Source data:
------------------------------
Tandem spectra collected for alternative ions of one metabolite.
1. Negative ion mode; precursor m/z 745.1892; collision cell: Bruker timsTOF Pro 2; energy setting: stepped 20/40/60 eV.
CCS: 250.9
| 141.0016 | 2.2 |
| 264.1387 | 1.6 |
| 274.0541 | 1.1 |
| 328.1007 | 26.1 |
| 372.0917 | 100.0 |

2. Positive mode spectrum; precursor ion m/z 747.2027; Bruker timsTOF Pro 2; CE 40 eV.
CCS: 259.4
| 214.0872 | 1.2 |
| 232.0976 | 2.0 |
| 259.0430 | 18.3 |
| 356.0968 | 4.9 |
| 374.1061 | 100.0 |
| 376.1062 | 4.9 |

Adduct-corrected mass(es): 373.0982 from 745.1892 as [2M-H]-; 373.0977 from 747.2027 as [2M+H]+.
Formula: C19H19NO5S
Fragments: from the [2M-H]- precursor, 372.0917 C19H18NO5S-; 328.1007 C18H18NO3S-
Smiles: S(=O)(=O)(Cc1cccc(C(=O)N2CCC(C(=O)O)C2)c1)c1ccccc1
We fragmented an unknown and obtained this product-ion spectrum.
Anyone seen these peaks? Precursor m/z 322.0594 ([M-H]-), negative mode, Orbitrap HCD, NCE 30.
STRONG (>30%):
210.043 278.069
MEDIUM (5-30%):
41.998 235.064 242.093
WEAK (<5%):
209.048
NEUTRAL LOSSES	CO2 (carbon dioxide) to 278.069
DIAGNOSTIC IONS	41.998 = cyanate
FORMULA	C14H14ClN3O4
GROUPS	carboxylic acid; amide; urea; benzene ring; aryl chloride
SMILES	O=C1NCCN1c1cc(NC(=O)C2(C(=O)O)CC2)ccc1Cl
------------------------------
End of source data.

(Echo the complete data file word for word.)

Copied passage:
Tandem spectra collected for alternative ions of one metabolite.
1. Negative ion mode; precursor m/z 745.1892; collision cell: Bruker timsTOF Pro 2; energy setting: stepped 20/40/60 eV.
CCS: 250.9
| 141.0016 | 2.2 |
| 264.1387 | 1.6 |
| 274.0541 | 1.1 |
| 328.1007 | 26.1 |
| 372.0917 | 100.0 |

2. Positive mode spectrum; precursor ion m/z 747.2027; Bruker timsTOF Pro 2; CE 40 eV.
CCS: 259.4
| 214.0872 | 1.2 |
| 232.0976 | 2.0 |
| 259.0430 | 18.3 |
| 356.0968 | 4.9 |
| 374.1061 | 100.0 |
| 376.1062 | 4.9 |

Adduct-corrected mass(es): 373.0982 from 745.1892 as [2M-H]-; 373.0977 from 747.2027 as [2M+H]+.
Formula: C19H19NO5S
Fragments: from the [2M-H]- precursor, 372.0917 C19H18NO5S-; 328.1007 C18H18NO3S-
Smiles: S(=O)(=O)(Cc1cccc(C(=O)N2CCC(C(=O)O)C2)c1)c1ccccc1
We fragmented an unknown and obtained this product-ion spectrum.
Anyone seen these peaks? Precursor m/z 322.0594 ([M-H]-), negative mode, Orbitrap HCD, NCE 30.
STRONG (>30%):
210.043 278.069
MEDIUM (5-30%):
41.998 235.064 242.093
WEAK (<5%):
209.048
NEUTRAL LOSSES	CO2 (carbon dioxide) to 278.069
DIAGNOSTIC IONS	41.998 = cyanate
FORMULA	C14H14ClN3O4
GROUPS	carboxylic acid; amide; urea; benzene ring; aryl chloride
SMILES	O=C1NCCN1c1cc(NC(=O)C2(C(=O)O)CC2)ccc1Cl